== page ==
To this number Mr. Adams would add the men furnished by the Border States to the Confederate Army, viz. (as is alleged), 117,000, a grand available total of 1,044,200.

But this estimate of 117,000 men furnished the Confederate Army by the Border States (Maryland, West Virginia, Kentucky, Missouri) cannot be relied upon as even approximately accurate. For example, it included 20,000 men alleged to have been furnished by the State of Maryland. But a careful examination of all the Maryland organizations, including several companies in Virginia regiments, gives a total of only 4580 from the State of Maryland.

To sum up this part of the argument: Let it be granted that there was an available military population, first and last, in that part of the Confederacy not occupied by the Federal Armies, of 927,200, to which may be added volunteers first year of war from territory occupied by Federal forces after May, 1862      85,000
And also men from Border States      75,000
Aggregate 1,087,200
Deductions from this as follows:
Natural death rate in two and one-half years, before being enrolled in Army, 2½ per cent      11,055
Southern men from Confederate States in U. S. Army,      55,000
Disloyal, estimated      80,000
Exempt for physical and mental disability:
Twenty per cent of the whole (after deducting the two previous items), viz., 782,200    158,440
Leaving available aggregate    782,705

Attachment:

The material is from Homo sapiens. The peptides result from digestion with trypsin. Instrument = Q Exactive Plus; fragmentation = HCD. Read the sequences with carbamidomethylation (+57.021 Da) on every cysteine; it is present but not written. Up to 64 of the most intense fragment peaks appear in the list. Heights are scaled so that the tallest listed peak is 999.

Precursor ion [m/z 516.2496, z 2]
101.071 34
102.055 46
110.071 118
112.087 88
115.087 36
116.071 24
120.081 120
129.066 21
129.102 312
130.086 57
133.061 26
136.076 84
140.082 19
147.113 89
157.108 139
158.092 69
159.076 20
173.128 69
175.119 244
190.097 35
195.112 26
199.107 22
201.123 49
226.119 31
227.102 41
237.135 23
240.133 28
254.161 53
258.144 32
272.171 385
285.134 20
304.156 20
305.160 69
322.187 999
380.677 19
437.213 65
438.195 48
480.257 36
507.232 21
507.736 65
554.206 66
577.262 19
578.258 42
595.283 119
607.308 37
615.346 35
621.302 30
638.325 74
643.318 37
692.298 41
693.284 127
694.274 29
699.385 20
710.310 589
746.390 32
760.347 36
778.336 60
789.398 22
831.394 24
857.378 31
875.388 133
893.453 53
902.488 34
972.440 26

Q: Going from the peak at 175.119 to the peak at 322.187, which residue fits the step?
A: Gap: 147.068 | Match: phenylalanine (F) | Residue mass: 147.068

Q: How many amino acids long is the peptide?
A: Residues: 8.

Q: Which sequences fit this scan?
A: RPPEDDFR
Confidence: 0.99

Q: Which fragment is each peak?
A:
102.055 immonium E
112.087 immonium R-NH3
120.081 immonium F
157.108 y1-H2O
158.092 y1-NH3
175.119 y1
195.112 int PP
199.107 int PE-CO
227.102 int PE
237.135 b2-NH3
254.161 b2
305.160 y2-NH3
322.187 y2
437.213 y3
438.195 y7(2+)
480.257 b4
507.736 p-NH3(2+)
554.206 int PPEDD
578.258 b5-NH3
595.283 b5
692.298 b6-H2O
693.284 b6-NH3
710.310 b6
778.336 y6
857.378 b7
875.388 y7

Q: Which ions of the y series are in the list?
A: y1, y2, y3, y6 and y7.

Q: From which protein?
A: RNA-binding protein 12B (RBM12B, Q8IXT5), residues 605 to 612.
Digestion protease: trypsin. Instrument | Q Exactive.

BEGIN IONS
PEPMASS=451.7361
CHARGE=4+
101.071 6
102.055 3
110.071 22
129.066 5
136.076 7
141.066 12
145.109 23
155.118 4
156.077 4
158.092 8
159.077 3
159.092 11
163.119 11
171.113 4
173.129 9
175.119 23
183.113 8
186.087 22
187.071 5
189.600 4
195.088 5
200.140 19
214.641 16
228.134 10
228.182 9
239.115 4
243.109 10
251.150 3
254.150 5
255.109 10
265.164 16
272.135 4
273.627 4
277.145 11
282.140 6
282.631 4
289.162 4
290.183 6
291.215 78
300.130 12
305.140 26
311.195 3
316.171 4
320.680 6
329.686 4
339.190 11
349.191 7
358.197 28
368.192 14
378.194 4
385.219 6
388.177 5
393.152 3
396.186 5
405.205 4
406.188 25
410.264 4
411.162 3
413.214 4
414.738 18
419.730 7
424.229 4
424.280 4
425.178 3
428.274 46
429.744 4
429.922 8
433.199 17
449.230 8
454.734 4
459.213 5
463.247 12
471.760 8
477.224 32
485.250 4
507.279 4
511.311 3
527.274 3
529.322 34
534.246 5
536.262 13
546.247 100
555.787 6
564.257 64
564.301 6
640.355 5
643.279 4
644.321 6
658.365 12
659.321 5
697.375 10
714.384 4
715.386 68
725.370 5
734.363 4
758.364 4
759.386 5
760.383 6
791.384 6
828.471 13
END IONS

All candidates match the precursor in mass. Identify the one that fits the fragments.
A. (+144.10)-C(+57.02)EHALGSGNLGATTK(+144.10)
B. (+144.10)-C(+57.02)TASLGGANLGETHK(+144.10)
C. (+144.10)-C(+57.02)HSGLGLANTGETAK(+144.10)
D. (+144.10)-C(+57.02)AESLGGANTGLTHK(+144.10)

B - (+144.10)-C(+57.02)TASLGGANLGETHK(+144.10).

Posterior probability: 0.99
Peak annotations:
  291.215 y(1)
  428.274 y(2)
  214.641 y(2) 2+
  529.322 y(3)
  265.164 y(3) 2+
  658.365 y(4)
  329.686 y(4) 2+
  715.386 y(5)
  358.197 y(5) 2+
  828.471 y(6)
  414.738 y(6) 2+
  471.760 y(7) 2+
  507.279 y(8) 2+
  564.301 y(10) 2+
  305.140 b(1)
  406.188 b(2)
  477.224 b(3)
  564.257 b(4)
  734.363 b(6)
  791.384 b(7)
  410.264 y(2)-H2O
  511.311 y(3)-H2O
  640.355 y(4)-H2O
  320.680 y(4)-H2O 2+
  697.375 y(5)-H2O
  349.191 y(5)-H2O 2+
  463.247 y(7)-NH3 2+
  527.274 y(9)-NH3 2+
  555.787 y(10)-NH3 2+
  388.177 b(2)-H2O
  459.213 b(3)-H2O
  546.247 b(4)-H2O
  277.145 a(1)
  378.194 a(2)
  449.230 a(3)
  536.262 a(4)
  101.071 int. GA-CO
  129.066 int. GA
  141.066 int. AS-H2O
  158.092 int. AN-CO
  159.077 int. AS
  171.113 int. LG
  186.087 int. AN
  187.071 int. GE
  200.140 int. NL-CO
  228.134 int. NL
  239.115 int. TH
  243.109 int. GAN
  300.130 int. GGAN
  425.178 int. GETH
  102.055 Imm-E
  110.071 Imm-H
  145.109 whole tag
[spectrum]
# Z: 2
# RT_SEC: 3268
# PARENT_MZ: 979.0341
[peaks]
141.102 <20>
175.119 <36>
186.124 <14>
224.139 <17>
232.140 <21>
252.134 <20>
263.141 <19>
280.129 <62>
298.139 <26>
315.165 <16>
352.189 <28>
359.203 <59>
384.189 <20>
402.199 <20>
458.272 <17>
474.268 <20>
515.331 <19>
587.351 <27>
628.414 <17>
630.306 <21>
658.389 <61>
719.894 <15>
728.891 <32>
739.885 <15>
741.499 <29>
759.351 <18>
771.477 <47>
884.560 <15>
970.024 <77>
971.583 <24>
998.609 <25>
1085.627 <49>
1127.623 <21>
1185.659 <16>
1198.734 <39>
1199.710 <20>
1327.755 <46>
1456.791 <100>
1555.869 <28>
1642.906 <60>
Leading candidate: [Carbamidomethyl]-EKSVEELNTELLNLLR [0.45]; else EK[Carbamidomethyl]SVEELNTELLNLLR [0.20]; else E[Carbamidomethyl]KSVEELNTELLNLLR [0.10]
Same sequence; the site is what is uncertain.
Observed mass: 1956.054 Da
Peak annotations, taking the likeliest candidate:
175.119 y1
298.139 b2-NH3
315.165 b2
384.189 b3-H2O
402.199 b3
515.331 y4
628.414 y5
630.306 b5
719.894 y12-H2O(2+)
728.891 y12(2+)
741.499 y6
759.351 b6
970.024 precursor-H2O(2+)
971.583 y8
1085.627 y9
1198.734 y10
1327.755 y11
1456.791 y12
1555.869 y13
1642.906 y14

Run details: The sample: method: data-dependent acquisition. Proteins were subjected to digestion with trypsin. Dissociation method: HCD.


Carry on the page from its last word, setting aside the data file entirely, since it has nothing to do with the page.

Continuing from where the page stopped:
Aggregate 1,087,200

Now let us remember that; out of this available aggregate (exaggerated though we believe the number to be), there had to be created for the service of the Confederate States three armies,—an army of soldiers, an army of civil servants and an army of industrial and agricultural workers. If we put the strength of the fighting army at 620,000, there will remain for the other two armies 162,000 men,—and we have seen grounds for believing that there were 40,000 soldiers detailed for special work, and 120,000 exempt as State officers, workmen in various occupations, agricultural and necessary purposes, mechanics, railway servants, etc. And it may be asked with confidence whether for all these manifold purposes 162,000 men can be considered an excessive or unreasonable number? To support the army in the field, to equip the civil governments of eleven great States, and to supply the life blood of civilization in a country of such vast extent as the Southern Confederacy, necessarily absorbed the energies of a great number of men.

Finally consider the following record:

Officers and men in all the Confederate Armies, February, 1865:

Aggregate for duty 160,000
Aggregate present and absent
(W.R. iv, iii, p. 1182).

Gen. Marcus Wright, an expert authority, estimates the strength of the Confederate Armies at the close of the war, thus:

Present    157,613
Absent    117,387
Total    275,000
And of the Union Army thus:
Absent    202,700

Compare also the fact that there were mustered out of the Union Army at the end of the War 1,034,000 men, and in all the Confederacy there were surrendered Confederate soldiers to the number of 174,000 only, and this included all paroled men in hospitals or in the homes, as well as those in armies.

No wonder Lee wrote to Early shortly after the war, “It will be difficult to get the world to understand the odds against which we fought.”